Editorial: Confessions on Climate (NY Times)

The Bush administration has now provided the rationale for its lamentable decision to deny California permission to develop its own stricter rules to reduce greenhouse gas emissions from vehicles. The explanation was full of holes, but it was not a total setback for those who want urgent action on global warming.

The essence of the administration's reasoning was that California had failed to demonstrate "extraordinary and compelling" circumstances justifying stricter rules. To make that case, Stephen Johnson, the administrator of the Environmental Protection Agency, was forced to argue that climate change gravely endangered not only California but the entire country. As hard as it is to believe, this was the first time that any senior administration official had explicitly conceded that greenhouse gases endanger public health and welfare.

Even more startling for an administration that has spent seven years in denial, Mr. Johnson acknowledged that "warming of the climate system is unequivocal," that man-made emissions are largely responsible and that the consequences could be devastating — more wildfires, more droughts, rising sea levels, more intense hurricanes, more outbreaks of insect-borne diseases.

Given all that, one would assume that Mr. Johnson is at last ready to champion a national program of controls on greenhouse gas emissions, something the administration has long resisted. At the very least, he would now seem obliged to begin regulating greenhouse gases, at least from vehicles. The Supreme Court in effect ordered the E.P.A. to do just that last April, when it declared carbon dioxide a pollutant subject to regulatory control. Nearly a year has gone by, and Mr. Johnson has not announced any new regulations.

Meanwhile, Mr. Johnson's decision to deny California the right to set its own emission standards is unquestionably a blow to anyone worried about climate change and its consequences. With neither the administration nor Congress willing to take aggressive action — the Senate is only now beginning to entertain a broad program of emissions reductions — there were hopes that the states could fill the gap.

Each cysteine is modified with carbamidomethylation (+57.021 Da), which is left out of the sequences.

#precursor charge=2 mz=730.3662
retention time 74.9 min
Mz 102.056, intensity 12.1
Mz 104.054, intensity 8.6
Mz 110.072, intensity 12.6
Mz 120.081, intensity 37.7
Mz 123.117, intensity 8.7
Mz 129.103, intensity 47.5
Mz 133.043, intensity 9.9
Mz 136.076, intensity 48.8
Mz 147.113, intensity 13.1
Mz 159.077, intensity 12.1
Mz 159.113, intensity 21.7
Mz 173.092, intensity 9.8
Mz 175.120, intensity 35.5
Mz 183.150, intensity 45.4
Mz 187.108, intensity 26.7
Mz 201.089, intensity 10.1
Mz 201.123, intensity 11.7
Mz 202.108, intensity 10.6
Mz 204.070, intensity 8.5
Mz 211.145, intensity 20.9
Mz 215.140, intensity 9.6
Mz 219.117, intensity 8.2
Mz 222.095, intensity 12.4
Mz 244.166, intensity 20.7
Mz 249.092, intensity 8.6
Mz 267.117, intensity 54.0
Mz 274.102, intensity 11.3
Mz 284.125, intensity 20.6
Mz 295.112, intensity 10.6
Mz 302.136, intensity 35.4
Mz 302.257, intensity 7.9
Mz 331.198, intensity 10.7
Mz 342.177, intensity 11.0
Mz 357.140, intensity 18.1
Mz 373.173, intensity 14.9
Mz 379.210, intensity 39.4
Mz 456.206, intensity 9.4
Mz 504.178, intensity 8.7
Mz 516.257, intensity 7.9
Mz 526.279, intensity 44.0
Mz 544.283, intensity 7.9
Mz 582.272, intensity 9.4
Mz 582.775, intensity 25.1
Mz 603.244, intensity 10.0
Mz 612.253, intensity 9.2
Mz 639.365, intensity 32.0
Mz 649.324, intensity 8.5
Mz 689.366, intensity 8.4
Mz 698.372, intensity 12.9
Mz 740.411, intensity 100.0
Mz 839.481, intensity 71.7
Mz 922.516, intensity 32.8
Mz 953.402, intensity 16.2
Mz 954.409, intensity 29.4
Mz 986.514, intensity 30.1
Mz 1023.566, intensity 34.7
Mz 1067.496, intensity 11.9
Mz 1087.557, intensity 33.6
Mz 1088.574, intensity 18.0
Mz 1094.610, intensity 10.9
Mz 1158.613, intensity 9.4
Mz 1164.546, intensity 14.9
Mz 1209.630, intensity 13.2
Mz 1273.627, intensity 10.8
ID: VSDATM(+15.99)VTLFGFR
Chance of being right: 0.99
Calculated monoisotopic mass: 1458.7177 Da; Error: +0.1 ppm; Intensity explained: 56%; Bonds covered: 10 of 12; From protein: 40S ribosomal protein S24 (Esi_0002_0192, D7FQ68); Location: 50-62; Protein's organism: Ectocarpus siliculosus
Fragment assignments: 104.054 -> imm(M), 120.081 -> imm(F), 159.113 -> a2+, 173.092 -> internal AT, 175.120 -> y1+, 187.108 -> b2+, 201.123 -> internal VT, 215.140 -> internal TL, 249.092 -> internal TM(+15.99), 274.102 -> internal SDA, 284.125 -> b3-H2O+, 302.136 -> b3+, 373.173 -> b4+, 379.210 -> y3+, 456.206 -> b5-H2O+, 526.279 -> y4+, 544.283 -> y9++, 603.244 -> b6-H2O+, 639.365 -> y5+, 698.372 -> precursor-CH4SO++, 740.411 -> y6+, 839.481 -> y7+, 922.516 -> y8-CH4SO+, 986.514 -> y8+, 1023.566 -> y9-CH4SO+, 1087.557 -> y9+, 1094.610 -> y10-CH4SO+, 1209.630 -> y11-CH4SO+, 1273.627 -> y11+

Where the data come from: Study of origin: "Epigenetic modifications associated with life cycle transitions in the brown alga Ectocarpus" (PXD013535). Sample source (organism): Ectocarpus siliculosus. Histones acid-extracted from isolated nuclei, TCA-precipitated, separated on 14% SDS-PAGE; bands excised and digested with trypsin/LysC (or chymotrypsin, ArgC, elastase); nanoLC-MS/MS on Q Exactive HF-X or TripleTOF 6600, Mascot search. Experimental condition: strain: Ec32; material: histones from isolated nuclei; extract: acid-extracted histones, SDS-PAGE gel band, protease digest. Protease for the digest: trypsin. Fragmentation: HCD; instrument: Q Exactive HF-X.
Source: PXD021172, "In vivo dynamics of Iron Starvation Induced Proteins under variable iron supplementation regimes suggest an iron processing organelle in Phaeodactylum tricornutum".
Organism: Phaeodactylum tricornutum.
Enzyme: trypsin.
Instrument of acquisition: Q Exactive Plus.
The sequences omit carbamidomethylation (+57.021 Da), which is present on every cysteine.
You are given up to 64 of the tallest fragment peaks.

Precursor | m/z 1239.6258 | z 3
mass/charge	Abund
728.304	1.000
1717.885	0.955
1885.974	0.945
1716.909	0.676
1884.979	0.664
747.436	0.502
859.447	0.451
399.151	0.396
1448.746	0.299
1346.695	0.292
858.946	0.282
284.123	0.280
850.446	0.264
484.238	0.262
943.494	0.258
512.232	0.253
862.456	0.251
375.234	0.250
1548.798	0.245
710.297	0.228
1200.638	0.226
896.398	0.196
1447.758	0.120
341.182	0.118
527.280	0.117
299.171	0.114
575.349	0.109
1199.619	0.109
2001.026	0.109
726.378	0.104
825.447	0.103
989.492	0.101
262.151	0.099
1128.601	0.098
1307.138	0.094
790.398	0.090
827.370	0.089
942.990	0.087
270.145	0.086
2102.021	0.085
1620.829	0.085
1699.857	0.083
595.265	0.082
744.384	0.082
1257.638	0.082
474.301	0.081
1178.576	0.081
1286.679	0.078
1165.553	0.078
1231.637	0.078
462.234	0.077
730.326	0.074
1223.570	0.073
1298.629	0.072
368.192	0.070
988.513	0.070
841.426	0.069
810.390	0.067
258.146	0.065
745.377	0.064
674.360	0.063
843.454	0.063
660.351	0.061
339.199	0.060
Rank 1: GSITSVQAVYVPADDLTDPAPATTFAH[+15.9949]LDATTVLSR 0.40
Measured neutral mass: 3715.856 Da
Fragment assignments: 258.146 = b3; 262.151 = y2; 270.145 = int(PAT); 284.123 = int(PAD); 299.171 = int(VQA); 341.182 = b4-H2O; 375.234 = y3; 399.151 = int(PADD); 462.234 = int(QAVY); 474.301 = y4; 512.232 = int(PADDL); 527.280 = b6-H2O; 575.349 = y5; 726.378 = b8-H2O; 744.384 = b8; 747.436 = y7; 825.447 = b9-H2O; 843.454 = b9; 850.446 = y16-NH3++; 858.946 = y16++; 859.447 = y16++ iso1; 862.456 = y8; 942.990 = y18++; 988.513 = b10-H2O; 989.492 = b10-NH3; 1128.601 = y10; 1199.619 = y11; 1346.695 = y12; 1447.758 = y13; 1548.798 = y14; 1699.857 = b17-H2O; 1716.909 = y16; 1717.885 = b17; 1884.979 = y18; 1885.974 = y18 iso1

California's program was intended to take effect in 2009 and aimed to cut greenhouse gases from vehicles by nearly one-third by 2016. These are double the reductions that would be achieved by the new fuel economy standards contained in last year's energy bill, the best the federal government has been able to do so far.

The Clean Air Act of 1970 allows California to set stricter standards than the federal government (in part because its own clean air laws predate the federal statute) as long as it first receives a federal waiver. Once that waiver is granted, other states can adopt the same standards. In anticipation of a waiver, 12 other states — including New York, New Jersey and Connecticut — had adopted California's greenhouse gas standards and a half-dozen more are in the process of doing so. The states are now stuck with the weaker targets called for in the energy bill.

The states and various environmental groups will rightly challenge this latest decision in court. We have no doubt that the law and sound public policy are on California's side. Meanwhile, the way Mr. Johnson framed his case leaves him and the administration no choice except to seek a national regulatory solution. As Lisa Heinzerling, the Georgetown professor who wrote the plaintiffs' briefs in last year's Supreme Court case, observed: Mr. Johnson "cannot avoid the consequences of his own decisions."

We hope she is right. It is past time for this administration to do what is required by law and the planet.